Crime and Punishment

Since everyone else seems to have an opinion on the Paris Hilton in/out of jail saga, I thought I should weigh in with my bit of ill-informed reaction too.

I’m not going to say anything about whether or not Ms Hilton deserves to serve time, beyond noting that, from a European perspective, the US justice system is ridiculously punitive, and there is no evidence that short jail terms serve any rehabilitative purpose. Rather I’m going use the fact that so many people are interested in the story to expand on a point made in my last post.

I was writing last time about virtual intimacy, and how this can work best when the object of the supposed intimacy acts as a blank screen upon which a person’s desires can be projected. The whole phenomenon of celebrity culture is one big example of this.

It’s hard, even for sceptics like myself, to maintain a realistic perspective when it comes to celebrity stories. I first really noticed this a couple of years ago, when I was standing in line at the supermarket checkout, and I happened to glance at a magazine cover, which carried the story of Angelina Jolie’s pregnancy. I experienced a feeling of sympathy, which on reflection resolved itself into the thought “That must be hard for Jennifer Aniston”. (If you have no idea what I am talking about, don’t worry. In fact, count yourself lucky). It wasn’t until a few hours later that I realised how strange that thought was. I wasn’t close to Jennifer Aniston. I had no way of knowing how she would react to that event. Yet I had experienced an emotion in relation to her that was indistinguishable from a feeling that I would have had upon receiving troubling news about someone that I did know well.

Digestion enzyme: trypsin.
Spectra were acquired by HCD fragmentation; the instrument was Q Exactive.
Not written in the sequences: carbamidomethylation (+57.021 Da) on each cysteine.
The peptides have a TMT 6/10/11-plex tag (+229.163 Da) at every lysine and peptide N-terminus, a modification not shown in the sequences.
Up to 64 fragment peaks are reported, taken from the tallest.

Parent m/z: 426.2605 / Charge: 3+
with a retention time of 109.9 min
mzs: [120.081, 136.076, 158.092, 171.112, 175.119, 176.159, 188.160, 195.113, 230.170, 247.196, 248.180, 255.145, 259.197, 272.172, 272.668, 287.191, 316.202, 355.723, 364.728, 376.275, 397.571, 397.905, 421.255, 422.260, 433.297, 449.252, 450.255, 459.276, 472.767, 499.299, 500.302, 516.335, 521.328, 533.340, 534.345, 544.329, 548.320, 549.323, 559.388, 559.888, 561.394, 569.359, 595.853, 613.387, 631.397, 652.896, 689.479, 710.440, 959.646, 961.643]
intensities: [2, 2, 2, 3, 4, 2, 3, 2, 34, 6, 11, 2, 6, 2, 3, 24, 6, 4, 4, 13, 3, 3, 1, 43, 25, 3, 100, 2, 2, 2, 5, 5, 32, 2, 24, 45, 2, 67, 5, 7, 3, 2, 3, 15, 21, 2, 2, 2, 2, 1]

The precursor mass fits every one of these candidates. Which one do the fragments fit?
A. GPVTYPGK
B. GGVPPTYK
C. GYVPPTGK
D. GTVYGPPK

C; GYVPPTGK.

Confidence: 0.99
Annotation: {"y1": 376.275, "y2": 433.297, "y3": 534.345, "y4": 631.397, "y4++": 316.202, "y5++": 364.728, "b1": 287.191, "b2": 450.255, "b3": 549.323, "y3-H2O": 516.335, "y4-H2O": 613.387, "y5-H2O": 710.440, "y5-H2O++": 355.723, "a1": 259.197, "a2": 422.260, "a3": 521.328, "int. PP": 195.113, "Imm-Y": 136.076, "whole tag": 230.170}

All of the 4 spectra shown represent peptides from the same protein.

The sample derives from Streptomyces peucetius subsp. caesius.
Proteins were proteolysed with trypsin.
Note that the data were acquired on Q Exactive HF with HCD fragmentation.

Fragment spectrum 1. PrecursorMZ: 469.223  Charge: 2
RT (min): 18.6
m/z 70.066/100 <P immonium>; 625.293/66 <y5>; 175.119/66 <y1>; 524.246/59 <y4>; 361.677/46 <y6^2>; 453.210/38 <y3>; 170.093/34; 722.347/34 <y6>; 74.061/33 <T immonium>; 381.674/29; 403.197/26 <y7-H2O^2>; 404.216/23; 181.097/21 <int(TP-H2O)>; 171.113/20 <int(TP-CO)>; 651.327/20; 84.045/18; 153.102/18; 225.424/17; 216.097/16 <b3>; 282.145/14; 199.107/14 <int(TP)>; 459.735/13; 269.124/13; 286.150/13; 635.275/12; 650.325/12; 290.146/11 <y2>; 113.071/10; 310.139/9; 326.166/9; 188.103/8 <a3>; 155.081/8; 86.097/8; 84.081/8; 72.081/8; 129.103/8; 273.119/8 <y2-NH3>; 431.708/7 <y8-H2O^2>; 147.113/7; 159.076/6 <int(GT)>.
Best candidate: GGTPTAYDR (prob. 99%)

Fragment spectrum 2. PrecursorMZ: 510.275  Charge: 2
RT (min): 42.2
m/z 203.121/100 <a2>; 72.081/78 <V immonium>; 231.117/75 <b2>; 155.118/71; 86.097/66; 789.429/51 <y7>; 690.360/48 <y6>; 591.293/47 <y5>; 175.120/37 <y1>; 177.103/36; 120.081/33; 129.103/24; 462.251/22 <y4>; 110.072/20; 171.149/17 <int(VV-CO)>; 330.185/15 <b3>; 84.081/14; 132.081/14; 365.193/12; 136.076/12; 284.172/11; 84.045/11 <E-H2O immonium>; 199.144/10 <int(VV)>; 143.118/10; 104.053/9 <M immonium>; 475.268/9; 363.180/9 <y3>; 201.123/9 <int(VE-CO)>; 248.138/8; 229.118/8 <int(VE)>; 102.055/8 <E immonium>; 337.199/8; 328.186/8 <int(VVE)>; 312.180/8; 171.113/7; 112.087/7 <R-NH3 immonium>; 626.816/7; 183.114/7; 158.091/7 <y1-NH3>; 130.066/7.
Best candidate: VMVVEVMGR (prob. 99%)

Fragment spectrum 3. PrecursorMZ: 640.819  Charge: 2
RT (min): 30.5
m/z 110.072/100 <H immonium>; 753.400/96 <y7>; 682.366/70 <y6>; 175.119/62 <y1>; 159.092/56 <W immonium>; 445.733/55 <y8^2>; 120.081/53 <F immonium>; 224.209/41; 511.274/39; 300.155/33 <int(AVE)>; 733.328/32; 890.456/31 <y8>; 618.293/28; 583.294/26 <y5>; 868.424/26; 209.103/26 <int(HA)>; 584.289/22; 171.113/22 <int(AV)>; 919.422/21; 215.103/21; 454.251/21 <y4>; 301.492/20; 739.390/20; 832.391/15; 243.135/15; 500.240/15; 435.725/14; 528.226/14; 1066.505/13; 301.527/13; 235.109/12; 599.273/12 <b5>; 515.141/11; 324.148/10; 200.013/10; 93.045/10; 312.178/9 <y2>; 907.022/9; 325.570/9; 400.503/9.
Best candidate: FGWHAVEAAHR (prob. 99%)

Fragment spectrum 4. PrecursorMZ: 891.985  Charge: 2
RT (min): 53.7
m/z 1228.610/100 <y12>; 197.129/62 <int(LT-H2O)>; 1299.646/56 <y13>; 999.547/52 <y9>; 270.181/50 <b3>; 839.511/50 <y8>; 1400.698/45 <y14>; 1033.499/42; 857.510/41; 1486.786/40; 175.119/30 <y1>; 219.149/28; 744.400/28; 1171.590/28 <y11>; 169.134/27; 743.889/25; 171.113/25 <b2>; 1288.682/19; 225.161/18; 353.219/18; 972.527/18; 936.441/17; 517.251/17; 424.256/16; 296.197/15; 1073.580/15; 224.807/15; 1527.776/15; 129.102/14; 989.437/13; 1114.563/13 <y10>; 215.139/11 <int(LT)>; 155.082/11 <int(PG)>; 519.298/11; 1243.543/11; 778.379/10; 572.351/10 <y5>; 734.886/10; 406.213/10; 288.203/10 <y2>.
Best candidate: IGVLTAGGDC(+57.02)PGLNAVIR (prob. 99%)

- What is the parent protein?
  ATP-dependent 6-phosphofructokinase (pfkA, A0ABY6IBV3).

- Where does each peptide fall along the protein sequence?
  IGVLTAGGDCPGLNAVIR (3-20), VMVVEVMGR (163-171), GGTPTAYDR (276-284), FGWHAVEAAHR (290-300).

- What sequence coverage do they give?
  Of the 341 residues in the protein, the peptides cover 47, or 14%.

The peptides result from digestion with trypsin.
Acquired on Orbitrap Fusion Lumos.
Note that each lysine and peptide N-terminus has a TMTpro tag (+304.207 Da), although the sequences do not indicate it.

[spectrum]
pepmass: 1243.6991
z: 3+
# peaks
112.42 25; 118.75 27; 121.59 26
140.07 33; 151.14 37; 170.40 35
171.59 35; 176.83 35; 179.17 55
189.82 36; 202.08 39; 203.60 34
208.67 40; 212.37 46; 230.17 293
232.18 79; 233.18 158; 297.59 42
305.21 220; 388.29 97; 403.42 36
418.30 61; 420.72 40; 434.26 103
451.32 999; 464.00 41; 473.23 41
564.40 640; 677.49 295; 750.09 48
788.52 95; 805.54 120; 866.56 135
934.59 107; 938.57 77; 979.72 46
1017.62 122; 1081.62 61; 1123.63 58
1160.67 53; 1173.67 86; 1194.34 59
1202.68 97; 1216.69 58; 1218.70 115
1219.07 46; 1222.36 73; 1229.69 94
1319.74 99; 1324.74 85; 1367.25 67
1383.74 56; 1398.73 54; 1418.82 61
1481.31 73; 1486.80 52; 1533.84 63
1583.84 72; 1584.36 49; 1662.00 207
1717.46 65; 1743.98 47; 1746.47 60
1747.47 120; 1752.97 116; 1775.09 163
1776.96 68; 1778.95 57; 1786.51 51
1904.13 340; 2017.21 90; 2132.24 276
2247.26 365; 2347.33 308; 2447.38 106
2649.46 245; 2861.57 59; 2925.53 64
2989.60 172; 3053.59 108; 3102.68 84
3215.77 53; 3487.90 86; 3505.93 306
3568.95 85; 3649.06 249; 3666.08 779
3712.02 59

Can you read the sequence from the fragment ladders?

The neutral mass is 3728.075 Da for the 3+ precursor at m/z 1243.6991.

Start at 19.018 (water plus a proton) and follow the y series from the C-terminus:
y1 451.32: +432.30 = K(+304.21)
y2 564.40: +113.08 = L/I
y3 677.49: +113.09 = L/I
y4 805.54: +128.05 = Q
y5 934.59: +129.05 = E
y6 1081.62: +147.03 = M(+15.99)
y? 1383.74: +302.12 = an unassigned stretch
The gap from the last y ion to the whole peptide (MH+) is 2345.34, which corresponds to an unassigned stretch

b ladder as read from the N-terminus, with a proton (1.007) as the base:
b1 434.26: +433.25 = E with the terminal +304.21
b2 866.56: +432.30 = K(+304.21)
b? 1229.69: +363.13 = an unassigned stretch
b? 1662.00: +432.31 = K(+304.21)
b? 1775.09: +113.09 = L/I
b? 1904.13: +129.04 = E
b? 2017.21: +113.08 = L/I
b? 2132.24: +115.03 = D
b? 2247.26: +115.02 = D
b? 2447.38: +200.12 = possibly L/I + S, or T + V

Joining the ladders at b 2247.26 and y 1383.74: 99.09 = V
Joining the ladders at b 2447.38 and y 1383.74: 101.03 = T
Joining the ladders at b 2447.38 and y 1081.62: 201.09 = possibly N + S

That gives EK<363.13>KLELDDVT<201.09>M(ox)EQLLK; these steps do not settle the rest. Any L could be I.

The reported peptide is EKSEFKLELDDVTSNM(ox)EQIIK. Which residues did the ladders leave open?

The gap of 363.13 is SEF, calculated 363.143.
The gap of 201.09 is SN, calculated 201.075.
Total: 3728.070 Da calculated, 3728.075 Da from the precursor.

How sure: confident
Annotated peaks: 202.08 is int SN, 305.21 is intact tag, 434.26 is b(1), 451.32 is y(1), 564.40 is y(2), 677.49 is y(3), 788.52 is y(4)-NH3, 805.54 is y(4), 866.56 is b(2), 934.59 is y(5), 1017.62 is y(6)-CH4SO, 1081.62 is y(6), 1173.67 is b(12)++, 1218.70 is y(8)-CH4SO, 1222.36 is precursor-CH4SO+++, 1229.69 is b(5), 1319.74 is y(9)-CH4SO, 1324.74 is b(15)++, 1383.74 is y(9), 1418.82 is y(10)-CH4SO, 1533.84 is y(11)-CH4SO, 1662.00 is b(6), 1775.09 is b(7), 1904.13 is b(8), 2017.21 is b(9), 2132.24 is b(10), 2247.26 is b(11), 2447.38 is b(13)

Now I’m someone who hardly ever watches TV and only reads serious newspapers. I do try to avoid frivolous stuff on the web, though not always successfully. Yet, despite this, I have managed to pick up an amazing amount of trivial celebrity information – I recognised a picture of Perez Hilton the other day, without having to look at the caption. It must be some kind of cultural osmosis. No one can escape it.

It’s hardly original, I’ll admit, to note that people experience vicarious emotions in relation to celebrities, and I’m sure there has been some work done on identifying personality traits that predispose to extreme forms of this – I remember reading a paper about people who experienced severe grief reactions following Princess Diana’s death (I’ll try to track down a link). Come to think of it, it will be the tenth anniversary of that soon, so there will probably be a resurgence of such cases.

It would be interesting to study if there is some connection between the propensity to experience intense emotion in relation to celebrities, and the ability to experience virtual intimacy. Another thing to explore when I set up my practice in SL.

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